Peter G. Fitzgibbons, MD
Hand & Upper Extremity Surgeon
Ulnar Nerve Transposition
The ulnar nerve is one of the 3 main nerves in the arm that travels down from the neck through a bony protuberance inside the elbow (medial epicondyle), under the muscles of the forearm and down the hand on the side of the palm, towards the little finger. The ulnar nerve helps in controlling most of the hand muscles which carry out fine movements as well as some bigger forearm muscles which help in making a strong grip.
The ulnar nerve can be constricted at many places, which results in nerve entrapment. The compression pressure on the nerve can cause pain and numbness in various parts of the arm. Compression of the nerve occurs most commonly against the medial epicondyle and is called cubital tunnel syndrome. Ulnar nerve transposition is a surgical procedure performed to transpose or move the ulnar nerve to an appropriate position from the back of the medial epicondyle.
Ulnar nerve transposition is indicated to relieve the pressure placed on the compressed ulnar nerve. Conditions that may require ulnar nerve transposition include:
Before undergoing the ulnar nerve transposition surgery, your doctor will carry out a complete clinical examination, and order blood tests and chest X-rays. The affected area from the neck to the fingers will be prepared for the surgery and a tourniquet (device to stop blood flow) may be applied if required.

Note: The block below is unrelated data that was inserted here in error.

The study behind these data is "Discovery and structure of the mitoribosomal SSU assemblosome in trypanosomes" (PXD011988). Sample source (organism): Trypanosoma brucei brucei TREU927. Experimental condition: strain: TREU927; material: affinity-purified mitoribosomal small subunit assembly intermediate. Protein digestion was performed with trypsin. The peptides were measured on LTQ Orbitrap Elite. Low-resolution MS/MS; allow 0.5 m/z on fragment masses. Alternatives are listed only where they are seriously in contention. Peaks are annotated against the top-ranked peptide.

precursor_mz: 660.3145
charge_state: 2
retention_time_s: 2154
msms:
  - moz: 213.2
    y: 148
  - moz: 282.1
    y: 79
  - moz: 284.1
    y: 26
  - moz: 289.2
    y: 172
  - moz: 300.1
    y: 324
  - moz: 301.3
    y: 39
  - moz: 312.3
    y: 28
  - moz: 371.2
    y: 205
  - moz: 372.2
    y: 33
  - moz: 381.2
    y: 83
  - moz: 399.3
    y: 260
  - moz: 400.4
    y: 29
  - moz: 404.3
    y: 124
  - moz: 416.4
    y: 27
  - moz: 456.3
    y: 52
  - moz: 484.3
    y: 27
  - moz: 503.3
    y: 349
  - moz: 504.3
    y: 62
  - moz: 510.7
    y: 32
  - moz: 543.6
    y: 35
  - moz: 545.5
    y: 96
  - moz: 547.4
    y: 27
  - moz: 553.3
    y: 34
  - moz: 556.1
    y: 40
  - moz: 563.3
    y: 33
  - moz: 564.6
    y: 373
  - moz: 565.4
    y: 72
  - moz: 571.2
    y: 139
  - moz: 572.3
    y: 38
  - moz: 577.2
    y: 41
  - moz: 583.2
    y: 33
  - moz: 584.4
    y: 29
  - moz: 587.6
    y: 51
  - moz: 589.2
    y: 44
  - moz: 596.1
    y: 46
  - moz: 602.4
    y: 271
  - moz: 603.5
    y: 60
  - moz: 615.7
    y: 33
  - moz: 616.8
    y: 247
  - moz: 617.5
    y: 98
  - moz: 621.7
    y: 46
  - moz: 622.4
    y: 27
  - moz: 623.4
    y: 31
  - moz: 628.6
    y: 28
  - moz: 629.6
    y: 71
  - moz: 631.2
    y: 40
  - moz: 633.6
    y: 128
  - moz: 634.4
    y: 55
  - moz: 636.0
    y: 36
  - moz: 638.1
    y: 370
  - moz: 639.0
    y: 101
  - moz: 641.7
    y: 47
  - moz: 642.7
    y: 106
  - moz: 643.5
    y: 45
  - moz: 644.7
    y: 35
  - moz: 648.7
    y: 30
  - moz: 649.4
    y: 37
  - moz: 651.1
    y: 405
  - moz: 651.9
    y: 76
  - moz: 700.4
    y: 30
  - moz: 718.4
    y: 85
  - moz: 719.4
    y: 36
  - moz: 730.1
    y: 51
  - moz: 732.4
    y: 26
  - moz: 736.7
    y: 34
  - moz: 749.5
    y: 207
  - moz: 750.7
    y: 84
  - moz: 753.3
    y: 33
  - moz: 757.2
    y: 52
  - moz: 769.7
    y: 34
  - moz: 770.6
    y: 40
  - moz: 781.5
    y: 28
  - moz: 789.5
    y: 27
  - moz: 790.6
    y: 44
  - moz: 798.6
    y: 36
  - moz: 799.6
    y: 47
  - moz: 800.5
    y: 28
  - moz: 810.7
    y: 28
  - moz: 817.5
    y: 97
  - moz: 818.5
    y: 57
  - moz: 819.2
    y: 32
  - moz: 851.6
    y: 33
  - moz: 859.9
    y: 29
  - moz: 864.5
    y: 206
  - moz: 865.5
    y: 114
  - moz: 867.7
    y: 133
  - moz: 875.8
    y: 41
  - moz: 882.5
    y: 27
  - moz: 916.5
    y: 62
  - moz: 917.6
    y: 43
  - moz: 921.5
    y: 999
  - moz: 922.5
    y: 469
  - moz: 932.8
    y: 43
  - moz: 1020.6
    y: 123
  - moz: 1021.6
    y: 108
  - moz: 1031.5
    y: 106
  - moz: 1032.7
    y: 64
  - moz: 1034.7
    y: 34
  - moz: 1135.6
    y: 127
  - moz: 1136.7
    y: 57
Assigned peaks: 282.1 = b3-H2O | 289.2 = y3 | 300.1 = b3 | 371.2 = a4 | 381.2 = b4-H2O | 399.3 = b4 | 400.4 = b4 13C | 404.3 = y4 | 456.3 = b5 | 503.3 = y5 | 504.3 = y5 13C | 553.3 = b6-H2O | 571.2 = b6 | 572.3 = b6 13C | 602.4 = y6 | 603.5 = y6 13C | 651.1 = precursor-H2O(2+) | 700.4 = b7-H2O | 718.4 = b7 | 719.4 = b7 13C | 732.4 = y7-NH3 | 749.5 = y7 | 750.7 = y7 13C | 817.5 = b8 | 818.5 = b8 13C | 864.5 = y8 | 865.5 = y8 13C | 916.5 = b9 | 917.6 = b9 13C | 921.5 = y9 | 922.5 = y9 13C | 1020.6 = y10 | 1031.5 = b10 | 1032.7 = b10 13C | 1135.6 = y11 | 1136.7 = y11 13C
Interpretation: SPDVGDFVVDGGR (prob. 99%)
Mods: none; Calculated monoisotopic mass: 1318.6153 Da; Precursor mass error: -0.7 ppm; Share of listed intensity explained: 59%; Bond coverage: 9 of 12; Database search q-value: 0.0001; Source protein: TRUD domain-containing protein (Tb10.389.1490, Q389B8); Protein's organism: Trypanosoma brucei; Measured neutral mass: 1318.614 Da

Ulnar nerve transposition is performed under general or regional anesthesia.
Incision and nerve location: Your surgeon will make a small incision around the medial epicondyle and locate the ulnar nerve.
Transposition: Your surgeon then carefully moves the ulnar nerve from under the medial epicondyle and positions it in front of it (anterior transposition). The nerve can be placed on top of the muscle, under the skin and fat (subcutaneous transposition), under the muscle (submuscular transposition) or within the muscle (intermuscular transposition). The incision will then be sutured. The anterior transposition prevents nerve entrapment at the bony ridge and stretching of the nerve when the elbow is bent.
Following the procedure, your doctor will remove the applied tourniquet. The elbow is set with a splint at an angle of 45 degree after subcutaneous transposition or at an angle of 90 degree after intermuscular transposition. The bent position of the elbow is maintained for a few weeks. Your physical therapist will suggest toning and muscle stretching exercises to restore full range of motion as well as to control pain and reduce swelling. You can resume regular activities after consulting with your doctor.
Risks and Complications
As with any surgical procedure, ulnar nerve transposition involves certain risks and complications. Some of the complications that may occur include: